Search Result for "swore":

The Collaborative International Dictionary of English v.0.48:

Swear \Swear\, v. i. [imp. Swore, formerly Sware; p. p. Sworn; p. pr. & vb. n. Swearing.] [OE. swerien, AS. swerian; akin to D. zweren, OS. swerian, OHG. swerien, G. schw["o]ren, Icel. sverja, Sw. sv[aum]rja, Dan. svaerge, Icel. & Sw. svara to answer, Dan. svare, Dan. & Sw. svar an answer, Goth. swaran to swear, and perhaps to E. swarm. [root]177. Cf. Answer.] 1. To affirm or utter a solemn declaration, with an appeal to God for the truth of what is affirmed; to make a promise, threat, or resolve on oath; also, to affirm solemnly by some sacred object, or one regarded as sacred, as the Bible, the Koran, etc. [1913 Webster] Ye shall swear by my name falsely. --Lev. xix. 12. [1913 Webster] I swear by all the Roman gods. --Shak. [1913 Webster] 2. (Law) To give evidence on oath; as, to swear to the truth of a statement; he swore against the prisoner. [1913 Webster] 3. To make an appeal to God in an irreverant manner; to use the name of God or sacred things profanely; to call upon God in imprecation; to curse. [1913 Webster] [I] swore little; diced not above seven times a week. --Shak. [1913 Webster] To swear by, to place great confidence in a person or thing; to trust implicitly as an authority. "I simply meant to ask if you are one of those who swear by Lord Verulam." --Miss Edgeworth. To swear off, to make a solemn vow, or a serious resolution, to abstain from something; as, to swear off smoking. [Slang] [1913 Webster]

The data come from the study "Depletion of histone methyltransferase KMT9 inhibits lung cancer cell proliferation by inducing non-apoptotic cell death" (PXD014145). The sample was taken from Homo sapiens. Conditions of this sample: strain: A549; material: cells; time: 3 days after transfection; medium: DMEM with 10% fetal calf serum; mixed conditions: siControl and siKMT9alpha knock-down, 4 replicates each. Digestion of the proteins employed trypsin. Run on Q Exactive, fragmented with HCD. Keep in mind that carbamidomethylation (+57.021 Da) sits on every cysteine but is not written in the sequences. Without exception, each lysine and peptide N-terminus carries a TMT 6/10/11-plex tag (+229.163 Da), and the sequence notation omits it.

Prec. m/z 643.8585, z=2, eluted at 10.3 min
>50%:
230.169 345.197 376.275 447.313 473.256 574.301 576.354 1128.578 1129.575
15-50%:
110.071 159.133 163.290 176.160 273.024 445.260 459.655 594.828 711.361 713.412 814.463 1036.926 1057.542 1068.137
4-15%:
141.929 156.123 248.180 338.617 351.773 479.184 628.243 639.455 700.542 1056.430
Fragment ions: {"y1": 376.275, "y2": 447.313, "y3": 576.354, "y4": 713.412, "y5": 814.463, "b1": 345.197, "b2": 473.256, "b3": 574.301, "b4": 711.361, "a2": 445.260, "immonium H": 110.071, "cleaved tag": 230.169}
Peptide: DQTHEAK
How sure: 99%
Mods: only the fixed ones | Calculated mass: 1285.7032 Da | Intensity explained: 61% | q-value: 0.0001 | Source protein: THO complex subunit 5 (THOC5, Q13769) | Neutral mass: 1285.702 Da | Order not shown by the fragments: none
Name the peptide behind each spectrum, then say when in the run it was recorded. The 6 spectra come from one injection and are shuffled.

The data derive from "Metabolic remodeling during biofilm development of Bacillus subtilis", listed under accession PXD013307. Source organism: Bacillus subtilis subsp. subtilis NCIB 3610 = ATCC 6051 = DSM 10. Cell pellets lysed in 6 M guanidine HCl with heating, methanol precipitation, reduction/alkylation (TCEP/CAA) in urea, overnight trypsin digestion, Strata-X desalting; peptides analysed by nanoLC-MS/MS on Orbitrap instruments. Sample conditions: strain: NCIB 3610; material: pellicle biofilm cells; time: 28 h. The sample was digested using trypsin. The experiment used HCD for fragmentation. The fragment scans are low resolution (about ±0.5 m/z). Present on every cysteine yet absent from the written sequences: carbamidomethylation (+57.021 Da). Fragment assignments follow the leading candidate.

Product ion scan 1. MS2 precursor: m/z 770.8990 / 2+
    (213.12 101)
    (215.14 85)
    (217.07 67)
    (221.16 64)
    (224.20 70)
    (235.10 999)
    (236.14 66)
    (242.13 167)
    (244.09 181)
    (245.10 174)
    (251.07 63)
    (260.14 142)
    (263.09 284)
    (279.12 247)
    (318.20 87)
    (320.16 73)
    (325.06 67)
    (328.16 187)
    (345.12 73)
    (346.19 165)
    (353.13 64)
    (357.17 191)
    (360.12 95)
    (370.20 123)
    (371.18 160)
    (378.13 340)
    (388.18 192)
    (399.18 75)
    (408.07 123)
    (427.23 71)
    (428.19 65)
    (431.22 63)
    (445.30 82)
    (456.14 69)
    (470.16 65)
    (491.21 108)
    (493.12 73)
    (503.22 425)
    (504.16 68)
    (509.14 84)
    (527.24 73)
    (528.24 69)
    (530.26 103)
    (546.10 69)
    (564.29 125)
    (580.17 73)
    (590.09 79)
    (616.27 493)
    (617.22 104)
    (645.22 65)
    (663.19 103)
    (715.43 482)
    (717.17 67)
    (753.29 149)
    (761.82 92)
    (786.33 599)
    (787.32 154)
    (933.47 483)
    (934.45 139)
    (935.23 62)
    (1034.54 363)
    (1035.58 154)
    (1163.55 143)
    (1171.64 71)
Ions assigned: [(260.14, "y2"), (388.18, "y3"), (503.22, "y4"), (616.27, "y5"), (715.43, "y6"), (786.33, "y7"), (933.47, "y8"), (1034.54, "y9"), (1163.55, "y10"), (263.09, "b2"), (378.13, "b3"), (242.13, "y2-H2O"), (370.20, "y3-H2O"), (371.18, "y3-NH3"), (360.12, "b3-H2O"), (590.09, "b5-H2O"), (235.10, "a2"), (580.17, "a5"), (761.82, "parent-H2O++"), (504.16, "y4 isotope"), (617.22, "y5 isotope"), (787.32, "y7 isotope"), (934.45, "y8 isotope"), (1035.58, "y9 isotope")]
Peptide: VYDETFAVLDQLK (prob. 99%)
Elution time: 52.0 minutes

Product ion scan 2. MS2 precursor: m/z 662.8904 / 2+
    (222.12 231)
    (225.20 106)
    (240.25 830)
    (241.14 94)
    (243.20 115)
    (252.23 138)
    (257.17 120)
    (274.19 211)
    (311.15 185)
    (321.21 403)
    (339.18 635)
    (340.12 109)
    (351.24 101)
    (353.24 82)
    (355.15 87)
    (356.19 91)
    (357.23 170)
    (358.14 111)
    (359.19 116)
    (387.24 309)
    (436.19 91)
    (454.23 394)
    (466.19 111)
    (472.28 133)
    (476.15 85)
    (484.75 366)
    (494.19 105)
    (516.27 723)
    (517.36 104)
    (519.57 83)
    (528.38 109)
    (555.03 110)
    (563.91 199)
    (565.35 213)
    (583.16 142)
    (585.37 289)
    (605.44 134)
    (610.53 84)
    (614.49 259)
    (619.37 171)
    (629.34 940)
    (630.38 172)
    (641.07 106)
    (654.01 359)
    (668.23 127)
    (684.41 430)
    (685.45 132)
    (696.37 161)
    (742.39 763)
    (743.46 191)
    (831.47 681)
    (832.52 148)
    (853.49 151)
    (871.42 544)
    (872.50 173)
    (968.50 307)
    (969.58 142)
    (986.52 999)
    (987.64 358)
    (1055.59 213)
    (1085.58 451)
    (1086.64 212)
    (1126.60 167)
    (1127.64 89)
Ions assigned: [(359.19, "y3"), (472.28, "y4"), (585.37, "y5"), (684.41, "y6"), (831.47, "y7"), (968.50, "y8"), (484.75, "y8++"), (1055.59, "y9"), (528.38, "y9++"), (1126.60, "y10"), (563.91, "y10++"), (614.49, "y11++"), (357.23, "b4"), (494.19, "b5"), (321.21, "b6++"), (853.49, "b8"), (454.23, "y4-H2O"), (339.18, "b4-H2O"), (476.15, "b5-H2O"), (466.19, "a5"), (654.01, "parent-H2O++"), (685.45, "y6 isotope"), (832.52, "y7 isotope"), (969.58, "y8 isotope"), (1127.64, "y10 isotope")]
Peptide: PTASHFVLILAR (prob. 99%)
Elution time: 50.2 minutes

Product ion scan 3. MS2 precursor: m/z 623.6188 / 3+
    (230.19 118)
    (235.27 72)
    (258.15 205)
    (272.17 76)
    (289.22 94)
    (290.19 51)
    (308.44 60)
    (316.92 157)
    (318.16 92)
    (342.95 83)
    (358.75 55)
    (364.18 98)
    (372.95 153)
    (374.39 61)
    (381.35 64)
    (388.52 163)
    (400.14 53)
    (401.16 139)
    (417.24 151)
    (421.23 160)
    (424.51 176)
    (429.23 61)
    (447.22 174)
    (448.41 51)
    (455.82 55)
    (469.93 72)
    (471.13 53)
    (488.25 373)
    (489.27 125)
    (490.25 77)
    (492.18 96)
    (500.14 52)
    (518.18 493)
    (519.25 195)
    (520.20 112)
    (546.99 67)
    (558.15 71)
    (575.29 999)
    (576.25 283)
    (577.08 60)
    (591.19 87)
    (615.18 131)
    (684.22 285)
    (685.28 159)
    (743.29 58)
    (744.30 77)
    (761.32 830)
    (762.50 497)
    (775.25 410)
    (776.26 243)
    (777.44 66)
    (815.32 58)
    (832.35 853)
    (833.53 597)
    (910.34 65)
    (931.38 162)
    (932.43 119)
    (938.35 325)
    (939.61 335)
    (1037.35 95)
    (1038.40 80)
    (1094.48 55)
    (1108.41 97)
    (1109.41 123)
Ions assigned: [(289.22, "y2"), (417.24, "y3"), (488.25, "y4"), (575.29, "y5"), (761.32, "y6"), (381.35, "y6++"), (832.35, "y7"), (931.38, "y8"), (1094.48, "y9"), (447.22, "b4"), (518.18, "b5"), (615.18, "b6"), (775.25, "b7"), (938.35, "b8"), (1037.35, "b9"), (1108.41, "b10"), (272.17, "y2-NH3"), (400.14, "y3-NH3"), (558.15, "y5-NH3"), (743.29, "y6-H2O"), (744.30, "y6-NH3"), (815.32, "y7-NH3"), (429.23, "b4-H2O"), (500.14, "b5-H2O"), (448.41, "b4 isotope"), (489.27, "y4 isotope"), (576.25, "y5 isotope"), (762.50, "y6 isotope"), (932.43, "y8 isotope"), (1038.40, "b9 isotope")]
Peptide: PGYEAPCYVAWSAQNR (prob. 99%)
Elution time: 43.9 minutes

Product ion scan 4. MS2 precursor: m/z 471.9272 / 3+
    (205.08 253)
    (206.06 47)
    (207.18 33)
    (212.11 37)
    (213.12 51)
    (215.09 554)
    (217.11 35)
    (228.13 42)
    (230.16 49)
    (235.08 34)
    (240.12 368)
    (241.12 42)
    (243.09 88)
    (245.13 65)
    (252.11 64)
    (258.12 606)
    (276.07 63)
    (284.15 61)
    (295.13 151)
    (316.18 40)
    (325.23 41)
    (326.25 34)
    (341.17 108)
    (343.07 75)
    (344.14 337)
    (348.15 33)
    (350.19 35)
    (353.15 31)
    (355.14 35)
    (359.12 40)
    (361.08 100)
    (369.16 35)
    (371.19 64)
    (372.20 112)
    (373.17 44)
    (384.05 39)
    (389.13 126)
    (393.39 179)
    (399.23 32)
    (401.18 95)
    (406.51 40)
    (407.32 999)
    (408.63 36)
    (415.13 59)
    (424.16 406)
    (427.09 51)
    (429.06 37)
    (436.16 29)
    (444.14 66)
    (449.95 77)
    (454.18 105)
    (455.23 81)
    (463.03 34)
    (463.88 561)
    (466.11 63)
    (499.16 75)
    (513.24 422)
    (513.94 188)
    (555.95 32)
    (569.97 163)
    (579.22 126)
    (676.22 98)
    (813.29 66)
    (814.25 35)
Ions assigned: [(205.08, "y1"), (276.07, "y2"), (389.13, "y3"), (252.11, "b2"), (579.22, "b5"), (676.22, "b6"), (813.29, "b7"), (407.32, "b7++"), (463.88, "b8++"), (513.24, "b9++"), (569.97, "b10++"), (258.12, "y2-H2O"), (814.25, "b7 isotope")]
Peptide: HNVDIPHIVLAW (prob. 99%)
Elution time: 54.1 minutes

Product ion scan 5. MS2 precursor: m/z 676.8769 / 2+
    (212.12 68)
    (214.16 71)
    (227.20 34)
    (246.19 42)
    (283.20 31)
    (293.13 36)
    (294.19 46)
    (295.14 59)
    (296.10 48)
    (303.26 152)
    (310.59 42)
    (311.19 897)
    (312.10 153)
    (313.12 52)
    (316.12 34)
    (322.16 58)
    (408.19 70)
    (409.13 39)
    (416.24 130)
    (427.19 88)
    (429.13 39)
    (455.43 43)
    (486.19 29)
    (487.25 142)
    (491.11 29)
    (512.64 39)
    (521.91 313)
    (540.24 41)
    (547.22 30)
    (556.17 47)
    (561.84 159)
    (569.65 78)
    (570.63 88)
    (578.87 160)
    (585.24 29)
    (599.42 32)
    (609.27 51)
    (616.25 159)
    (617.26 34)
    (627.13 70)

The Collaborative International Dictionary of English v.0.48:

Swore \Swore\, imp. of Swear. [1913 Webster]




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